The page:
|Date of Birth||March 25, 1880|
|Place of Birth||Barrow-in-Furness, Lancashire|
|Next of Kin||Rev. George G. Hornby (brother), Ranmoor, Nottingham Road, Long Eaton, Nottinghamshire, England|
|Trade / Calling||Miner|
|Service Record||Link to Service Record|
|Force||Canadian Expeditionary Force|
|Enlisted / Conscripted||Enlisted|
|Date of Enlistment||May 25, 1915|
|Age at Enlistment||25|
|Theatre of Service||Europe|
|Prisoner of War||No|
|Date of Death||January 17, 1964|
|Age at Death||83|
|Buried At||Mountain View Cemetery, Vancouver|
Private John Harrison Hornby served with the 52nd Battalion for two years, from May 1915 to May 1917. After developing tuberculosis he was invalided to Canada for treatment and discharged as medically unfit in June 1918.
John was the youngest son of George Stephenson Hornby and Sarah Harrison Goodall. George and Sarah were both born in Yorkshire, England. They were married in Nottingham in 1872 and they raised three children: George Goodall (b.1876), Ann (b.1878) and John Harrison. John was born on 25 March 1880 in Barrow-in-Furness, Lancashire. His father was a Methodist minister and at the time of the 1891 census the family was living in Stockport, Greater Manchester. When the 1901 census was taken John was living on his own in Benwell, Northumberland, listed as a miner and traveller. Two years later he immigrated to Canada, arriving in Montreal on 16 May 1903 on the SS Sardinian, with Winnipeg as his destination.
By the time John enlisted he was living in the Kenora area in northwestern Ontario and working in a local gold mine assay office. He signed up in Kenora on 25 May 1915, joining the 52nd (New Ontario) Battalion. The unit was based in Port Arthur and the Kenora volunteers were sent there in June to train with the rest of the recruits. They left Port Arthur on 4 November 1915, heading to St. John, New Brunswick on the first leg of their journey overseas. On the way through Ottawa they were inspected by the Governor-General of Canada, the Duke of Connaught. The men embarked from St. John on 23 November on the SS California and arrived in Plymouth, England ten days later. After a further two months of training they were sent to France on 20 February 1916. On 23 February the battalion became part of the 9th Brigade in the new 3rd Canadian Division.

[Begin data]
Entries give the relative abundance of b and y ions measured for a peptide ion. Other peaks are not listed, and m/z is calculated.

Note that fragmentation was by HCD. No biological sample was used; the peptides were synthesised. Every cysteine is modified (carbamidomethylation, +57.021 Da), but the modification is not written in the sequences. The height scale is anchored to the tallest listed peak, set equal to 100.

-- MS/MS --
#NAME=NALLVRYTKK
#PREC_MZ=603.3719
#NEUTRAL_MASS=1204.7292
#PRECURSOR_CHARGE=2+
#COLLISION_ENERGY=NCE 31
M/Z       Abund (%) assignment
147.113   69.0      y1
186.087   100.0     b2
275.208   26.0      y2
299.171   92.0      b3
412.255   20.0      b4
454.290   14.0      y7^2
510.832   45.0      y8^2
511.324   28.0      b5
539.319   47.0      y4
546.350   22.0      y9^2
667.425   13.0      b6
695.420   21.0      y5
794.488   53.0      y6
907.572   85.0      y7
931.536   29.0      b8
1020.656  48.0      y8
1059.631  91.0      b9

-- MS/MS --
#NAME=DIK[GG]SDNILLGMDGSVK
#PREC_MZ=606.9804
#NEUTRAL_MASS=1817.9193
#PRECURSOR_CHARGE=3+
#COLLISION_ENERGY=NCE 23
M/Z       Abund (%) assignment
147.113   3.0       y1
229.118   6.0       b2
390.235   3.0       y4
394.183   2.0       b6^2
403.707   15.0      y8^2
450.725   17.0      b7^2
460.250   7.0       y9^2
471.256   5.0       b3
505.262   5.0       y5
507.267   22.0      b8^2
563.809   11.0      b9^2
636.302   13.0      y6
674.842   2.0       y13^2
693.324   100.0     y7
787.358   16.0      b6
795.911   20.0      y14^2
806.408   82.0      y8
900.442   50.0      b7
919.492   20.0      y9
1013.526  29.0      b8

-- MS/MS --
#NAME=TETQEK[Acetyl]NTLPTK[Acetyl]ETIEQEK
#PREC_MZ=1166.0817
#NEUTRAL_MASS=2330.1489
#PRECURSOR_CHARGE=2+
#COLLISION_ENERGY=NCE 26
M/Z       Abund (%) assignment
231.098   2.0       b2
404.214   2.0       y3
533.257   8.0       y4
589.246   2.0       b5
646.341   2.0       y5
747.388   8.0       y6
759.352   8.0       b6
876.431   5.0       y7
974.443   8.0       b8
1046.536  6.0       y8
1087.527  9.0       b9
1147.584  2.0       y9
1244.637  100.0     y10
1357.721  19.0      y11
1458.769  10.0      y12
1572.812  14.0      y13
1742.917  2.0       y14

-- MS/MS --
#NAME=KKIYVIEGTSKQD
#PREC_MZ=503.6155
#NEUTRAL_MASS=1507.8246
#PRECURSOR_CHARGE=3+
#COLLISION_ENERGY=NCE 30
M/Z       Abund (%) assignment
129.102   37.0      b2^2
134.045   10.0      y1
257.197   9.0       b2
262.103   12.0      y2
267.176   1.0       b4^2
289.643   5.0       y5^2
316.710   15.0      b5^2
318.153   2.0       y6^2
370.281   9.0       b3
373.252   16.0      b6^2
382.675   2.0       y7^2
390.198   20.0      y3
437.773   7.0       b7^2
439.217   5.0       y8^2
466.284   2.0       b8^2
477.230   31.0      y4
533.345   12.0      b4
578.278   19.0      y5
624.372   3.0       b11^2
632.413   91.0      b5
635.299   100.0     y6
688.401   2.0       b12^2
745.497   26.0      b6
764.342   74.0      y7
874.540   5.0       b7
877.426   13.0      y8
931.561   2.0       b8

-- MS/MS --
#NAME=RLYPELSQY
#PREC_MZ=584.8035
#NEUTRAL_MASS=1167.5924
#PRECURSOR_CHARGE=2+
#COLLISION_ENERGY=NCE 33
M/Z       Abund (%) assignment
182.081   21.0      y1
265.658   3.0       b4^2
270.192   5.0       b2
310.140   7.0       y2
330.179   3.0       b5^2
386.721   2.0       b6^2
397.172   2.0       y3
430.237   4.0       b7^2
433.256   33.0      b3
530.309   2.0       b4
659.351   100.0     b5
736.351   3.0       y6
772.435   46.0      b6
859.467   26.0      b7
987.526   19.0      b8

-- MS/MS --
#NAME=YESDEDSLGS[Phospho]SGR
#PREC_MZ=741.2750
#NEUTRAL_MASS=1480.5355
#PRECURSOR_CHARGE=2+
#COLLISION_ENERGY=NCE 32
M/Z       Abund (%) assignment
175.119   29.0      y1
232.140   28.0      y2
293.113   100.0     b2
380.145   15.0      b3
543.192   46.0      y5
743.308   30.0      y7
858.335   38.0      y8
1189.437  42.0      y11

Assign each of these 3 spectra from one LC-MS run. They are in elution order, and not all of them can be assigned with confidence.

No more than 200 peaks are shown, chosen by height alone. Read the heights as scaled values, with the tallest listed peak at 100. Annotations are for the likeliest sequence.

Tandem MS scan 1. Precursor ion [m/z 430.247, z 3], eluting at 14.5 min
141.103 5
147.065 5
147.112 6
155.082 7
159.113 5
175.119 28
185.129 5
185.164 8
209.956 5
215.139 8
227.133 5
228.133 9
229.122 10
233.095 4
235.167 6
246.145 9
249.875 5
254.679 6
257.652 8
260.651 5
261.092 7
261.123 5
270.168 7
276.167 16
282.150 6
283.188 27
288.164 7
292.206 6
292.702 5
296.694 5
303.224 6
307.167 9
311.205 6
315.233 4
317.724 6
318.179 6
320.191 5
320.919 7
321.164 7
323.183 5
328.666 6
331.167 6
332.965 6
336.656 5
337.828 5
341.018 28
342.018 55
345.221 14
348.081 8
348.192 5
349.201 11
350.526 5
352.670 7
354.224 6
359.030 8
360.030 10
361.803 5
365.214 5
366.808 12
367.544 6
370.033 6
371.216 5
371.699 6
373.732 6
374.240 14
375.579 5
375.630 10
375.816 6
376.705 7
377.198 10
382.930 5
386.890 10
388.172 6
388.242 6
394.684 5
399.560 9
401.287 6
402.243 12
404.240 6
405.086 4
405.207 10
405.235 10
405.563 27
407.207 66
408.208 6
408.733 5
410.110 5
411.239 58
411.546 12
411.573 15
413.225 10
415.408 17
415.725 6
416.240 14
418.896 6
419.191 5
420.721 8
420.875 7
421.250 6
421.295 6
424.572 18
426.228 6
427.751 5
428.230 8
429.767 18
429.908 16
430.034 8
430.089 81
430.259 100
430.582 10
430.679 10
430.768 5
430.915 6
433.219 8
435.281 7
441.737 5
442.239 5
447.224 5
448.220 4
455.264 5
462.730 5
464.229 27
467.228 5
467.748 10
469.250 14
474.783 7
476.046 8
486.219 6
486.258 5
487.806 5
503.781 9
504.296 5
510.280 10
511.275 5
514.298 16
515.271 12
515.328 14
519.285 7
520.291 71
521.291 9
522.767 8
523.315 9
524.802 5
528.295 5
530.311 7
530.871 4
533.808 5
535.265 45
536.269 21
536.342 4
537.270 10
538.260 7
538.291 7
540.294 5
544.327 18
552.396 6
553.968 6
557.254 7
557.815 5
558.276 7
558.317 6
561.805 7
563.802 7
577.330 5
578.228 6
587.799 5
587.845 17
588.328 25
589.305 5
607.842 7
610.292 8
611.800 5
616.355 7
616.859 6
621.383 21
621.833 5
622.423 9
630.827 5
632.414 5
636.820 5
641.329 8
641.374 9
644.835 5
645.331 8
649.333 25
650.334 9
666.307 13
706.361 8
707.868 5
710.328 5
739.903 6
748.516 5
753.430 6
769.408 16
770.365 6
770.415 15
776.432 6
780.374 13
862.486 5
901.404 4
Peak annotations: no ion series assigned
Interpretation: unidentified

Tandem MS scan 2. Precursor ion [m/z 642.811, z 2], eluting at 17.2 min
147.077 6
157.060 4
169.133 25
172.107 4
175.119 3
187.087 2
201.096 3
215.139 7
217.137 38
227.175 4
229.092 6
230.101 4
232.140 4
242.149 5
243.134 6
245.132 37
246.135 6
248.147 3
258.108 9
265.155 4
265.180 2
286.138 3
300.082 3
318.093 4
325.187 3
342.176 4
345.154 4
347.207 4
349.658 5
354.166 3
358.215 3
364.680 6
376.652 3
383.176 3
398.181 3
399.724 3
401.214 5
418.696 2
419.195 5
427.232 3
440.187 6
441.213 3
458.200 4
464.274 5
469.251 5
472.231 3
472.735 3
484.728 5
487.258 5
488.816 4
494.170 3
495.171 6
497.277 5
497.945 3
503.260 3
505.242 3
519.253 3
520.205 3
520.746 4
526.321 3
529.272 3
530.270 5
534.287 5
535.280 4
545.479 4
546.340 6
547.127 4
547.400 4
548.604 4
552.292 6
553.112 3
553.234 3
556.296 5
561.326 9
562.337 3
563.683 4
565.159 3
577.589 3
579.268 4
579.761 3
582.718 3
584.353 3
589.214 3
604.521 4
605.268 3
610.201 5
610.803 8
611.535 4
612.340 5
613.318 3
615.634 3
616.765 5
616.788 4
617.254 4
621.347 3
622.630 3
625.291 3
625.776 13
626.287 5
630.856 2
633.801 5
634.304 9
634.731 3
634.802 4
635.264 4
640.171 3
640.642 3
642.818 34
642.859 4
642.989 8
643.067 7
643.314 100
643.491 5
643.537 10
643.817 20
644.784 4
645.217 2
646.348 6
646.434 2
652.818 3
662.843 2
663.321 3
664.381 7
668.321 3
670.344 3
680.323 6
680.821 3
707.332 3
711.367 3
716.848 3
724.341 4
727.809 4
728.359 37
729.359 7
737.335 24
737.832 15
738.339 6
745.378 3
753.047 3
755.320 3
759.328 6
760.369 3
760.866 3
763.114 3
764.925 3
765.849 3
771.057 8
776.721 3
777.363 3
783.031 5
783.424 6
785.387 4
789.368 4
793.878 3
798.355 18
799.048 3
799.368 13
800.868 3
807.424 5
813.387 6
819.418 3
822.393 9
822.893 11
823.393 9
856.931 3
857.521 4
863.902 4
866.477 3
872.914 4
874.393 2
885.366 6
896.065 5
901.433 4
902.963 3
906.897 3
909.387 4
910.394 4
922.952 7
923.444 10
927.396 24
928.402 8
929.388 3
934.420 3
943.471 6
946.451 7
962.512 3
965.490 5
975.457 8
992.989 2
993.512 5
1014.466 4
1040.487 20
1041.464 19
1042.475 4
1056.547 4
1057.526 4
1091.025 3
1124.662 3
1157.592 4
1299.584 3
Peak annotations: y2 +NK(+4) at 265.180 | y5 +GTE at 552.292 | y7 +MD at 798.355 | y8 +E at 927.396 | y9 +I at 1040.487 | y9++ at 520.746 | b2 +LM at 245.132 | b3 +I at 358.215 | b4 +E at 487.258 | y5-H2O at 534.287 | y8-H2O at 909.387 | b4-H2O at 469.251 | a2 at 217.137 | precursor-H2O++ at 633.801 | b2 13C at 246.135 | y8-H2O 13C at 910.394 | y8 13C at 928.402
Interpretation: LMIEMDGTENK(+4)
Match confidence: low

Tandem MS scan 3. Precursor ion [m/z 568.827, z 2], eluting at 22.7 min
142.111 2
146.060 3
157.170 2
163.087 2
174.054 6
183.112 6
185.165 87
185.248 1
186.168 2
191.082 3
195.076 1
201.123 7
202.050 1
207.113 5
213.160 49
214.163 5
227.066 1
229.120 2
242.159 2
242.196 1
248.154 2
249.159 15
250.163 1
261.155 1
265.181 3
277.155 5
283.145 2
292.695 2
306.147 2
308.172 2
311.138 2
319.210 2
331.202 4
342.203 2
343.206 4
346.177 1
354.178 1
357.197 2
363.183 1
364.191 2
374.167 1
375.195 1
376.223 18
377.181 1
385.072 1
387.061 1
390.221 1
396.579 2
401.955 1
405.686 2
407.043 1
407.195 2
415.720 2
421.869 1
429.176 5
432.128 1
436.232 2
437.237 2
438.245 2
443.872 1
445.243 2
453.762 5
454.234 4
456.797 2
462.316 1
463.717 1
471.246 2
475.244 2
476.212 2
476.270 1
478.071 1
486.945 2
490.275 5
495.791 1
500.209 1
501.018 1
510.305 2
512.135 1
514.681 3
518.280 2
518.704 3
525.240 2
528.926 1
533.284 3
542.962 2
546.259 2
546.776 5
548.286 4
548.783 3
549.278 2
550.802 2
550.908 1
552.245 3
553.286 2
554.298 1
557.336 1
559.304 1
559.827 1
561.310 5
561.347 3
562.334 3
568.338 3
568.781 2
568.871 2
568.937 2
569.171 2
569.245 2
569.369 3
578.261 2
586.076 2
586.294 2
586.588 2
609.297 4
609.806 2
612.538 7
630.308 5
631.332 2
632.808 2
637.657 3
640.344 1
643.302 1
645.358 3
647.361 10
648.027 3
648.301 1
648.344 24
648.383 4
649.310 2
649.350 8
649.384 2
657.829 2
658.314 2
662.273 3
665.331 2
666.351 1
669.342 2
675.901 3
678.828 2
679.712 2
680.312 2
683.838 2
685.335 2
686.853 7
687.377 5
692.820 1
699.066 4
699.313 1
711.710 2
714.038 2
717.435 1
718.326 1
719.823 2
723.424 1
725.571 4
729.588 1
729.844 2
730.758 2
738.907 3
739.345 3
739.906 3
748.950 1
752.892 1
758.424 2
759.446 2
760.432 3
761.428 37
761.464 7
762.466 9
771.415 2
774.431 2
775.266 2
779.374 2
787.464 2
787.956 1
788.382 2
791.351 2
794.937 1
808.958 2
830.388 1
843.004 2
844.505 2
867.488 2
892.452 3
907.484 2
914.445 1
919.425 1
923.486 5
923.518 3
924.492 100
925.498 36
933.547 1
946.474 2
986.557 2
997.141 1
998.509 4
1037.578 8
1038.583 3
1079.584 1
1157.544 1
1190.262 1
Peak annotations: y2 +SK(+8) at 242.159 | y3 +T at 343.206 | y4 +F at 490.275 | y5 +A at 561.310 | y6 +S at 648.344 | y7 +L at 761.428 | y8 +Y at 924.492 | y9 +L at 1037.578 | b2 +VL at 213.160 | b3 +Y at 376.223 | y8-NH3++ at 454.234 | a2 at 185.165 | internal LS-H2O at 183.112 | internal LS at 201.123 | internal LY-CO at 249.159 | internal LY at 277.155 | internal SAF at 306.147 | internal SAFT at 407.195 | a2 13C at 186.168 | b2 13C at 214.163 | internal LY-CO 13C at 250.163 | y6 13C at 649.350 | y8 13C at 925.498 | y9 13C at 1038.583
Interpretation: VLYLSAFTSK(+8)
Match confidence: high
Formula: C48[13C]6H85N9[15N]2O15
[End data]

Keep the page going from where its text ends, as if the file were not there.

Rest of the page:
In June the 52nd fought at the Battle of Mount Sorrel in the Ypres Salient, their first time in combat. That fall they were moved south for the Somme Offensive and the winter of 1916-17 was spent across from Vimy. In April 1917 the Canadians captured Vimy Ridge and afterwards John’s unit stayed in the Vimy area. The troops trained, supplied work parties, carried out patrols and had regular rotations in the front trenches. On 20 May they relieved another unit in the Vimy-Liévin line and two days later John became ill. He was sent to a field ambulance then to a casualty clearing station the next day. He had lost about 20 lb. and he was suffering from pleurisy and general debility. On 26 May he was admitted to No. 2 Australian General Hospital in Wimereux and a few days later he was evacuated to England.
John spent the next four months at two different hospitals, Northampton War Hospital in Duston and the Ontario Military Hospital in Orpington. He was diagnosed with pleurisy and suspected pulmonary tuberculosis. That fall he was invalided to Canada to continue his treatment. He embarked from Liverpool on the hospital ship Araguaya on 17 October, landing at Halifax ten days later. He was given two weeks landing leave and during that time he was an outpatient at the Manitoba Military Convalescent Hospital in Winnipeg. On 20 November he was admitted to the Manitoba Sanatorium in Ninette. After seven months of treatment he was discharged from the army on 12 June 1918, listed as medically unfit for further war service. His character was described as very good and his address was c/o the Great War Veterans Association in Winnipeg.
John was married in Winnipeg on 8 October 1920 to Harriet Marie Taylor (née Aitchison). Marie was born in Manchester, England and came to Canada around 1911. She was a widow and she had a son William who was born in England. When the 1921 census was taken John, Marie and William were living in Souris, Manitoba and John was working for the Manitoba Provincial Police. The provincial police had existed since 1871 but in 1920 they underwent a major reorganization, becoming a well-trained, uniformed and more professional force.
By 1940 John and Marie were living in St. Boniface and he was working as a government customs clerk. He retired around 1945 and in late March or early April 1946 they moved to West Vancouver. Marie passed away there three weeks later, on 21 April. She is buried in Capilano View Cemetery. John continued living in West Vancouver for the next 18 years. He died of injuries on 17 January 1964, at age 83, after being struck by an automobile. He is buried in Mountain View Cemetery in Vancouver.
By Becky Johnson